For seven years the Idaho Legislature refused to expand Medicaid.
It was predictable. After all, Idaho was one of the states that fought in court to do away with the Federal mandate for Medicaid expansion. This good Republican state wasn’t about to accept medical insurance for people a fraction above the poverty line, even when it was 100% paid for by the Federal government.
Voter demand grew strong enough, however, that a Senate committee did hold a hearing in 2016. Hundreds of supporters showed up to testify about problems for people earning too much to qualify for Medicaid and too little for subsidies on the insurance exchange–those that Medicaid expansion was meant to cover..
The chief results of the hearing were an angry scolding for Dr. Kenneth Krell for saying that the Legislature’s refusal to expand Medicaid had caused 10,000 deaths, and a pompous statement by U.S. Rep. Raul Labrador that made national news, “Nobody dies because they don’t have access to health care.”
In November 2018 over 365,000 Idaho voters–60%–voted for an initiative to expand Medicaid. But the fight was far from over.
There was a bright moment when newly-elected Governor Brad Little, previously opposed to expansion, accepted that the people had spoken and included funding in his budget request.
But the Legislature wasn’t nearly as gracious.
The 2019 legislative session limited expansion every way it could, passing rules that were only minutely different than ones already rejected by the courts.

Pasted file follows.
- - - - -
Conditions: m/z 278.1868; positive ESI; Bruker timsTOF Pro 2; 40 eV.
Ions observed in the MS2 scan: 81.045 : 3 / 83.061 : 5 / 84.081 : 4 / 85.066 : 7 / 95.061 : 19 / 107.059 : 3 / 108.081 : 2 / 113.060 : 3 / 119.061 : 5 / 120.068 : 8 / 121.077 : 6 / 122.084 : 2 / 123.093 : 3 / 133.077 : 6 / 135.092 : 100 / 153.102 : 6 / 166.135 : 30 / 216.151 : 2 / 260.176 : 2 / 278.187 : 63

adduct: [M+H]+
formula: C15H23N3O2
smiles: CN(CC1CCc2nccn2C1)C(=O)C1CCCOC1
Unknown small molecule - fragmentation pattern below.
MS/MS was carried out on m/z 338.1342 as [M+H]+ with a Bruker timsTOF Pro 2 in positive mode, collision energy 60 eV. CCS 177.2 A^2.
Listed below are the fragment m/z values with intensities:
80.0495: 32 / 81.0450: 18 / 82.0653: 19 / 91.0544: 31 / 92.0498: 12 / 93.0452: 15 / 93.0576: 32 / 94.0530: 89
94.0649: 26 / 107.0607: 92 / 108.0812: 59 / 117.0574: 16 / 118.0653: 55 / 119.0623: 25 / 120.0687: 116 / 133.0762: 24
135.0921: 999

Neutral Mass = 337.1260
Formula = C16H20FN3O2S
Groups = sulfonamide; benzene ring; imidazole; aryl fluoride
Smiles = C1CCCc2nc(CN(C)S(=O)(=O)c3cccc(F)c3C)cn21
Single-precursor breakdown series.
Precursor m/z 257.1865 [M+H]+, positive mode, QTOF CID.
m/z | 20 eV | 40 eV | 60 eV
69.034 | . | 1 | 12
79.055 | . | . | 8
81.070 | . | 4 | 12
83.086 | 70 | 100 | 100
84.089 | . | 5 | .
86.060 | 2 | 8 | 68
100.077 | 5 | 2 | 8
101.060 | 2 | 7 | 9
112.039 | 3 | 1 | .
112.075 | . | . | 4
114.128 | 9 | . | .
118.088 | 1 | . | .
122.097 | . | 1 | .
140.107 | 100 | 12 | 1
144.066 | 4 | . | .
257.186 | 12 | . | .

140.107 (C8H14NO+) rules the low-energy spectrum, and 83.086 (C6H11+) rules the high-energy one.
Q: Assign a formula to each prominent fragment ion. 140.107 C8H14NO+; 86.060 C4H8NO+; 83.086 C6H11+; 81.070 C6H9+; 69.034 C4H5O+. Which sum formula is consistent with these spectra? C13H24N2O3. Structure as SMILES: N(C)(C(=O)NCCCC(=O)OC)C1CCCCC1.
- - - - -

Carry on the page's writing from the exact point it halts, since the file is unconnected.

And, adding insult to injury, legislators lectured voters.
Initiatives should include their own funding. Yes, there was money for expansion–tobacco settlement funds, medical emergency funds that Medicaid Expansion would replace, and various savings. But initiatives should have to request a tax increase.
Healthcare should not be cheap. People will overuse it and make the current physician shortage more serious. It will reward people for not working. (That was a particularly galling argument since people were in the gap because they made too much to be covered by traditional Medicaid.)
Then, Sen. C. Scott Grow called for a fight against the entire initiative process. “Running a state government by voter initiative,” he claimed, “defeats the basic fundamental premise of the Constitution. We elect representatives and trust them with responsibility.”
Grow was apparently referring to the national Constitution, for Idaho’s says differently. “The people reserve to themselves the power to propose laws, and enact the same at the polls independent of the legislature.” (Only 24 states grant citizens the power to initiate laws.)
And legislators leaped to join in the attack.
It shouldn’t have been a surprise. After voters passed the term limits initiative, legislators increased the number of signatures needed to get a proposition on the ballot. After voters rescinded the Luna Laws, legislators increased the number of legislative districts that had to reach the required percent.
Now legislators set out to make initiatives and referendums more difficult in three ways: cutting the time limit from 18 to six months; requiring signatures from 10% rather than 6% of the registered voters; and requiring that 32, rather than 18, of Idaho’s 35 districts reach the 10% goal.
The bill passed the Senate, 18-17, and the House, 40-30.
Gov. Little vetoed it.
Unsure how your legislators voted?
You can find their names at https://legislature.idaho.gov/legislators/whosmylegislator. Then visit https://https://legislature.idaho.gov/sessioninfo/, 2019 session, and look up bills HO249a and SO1159.
No Internet? Call your local library. They provide some great services.
Imagine just how much more suffering this year’s pandemic would have caused if 80,000 more Idahoans couldn’t have afforded health care.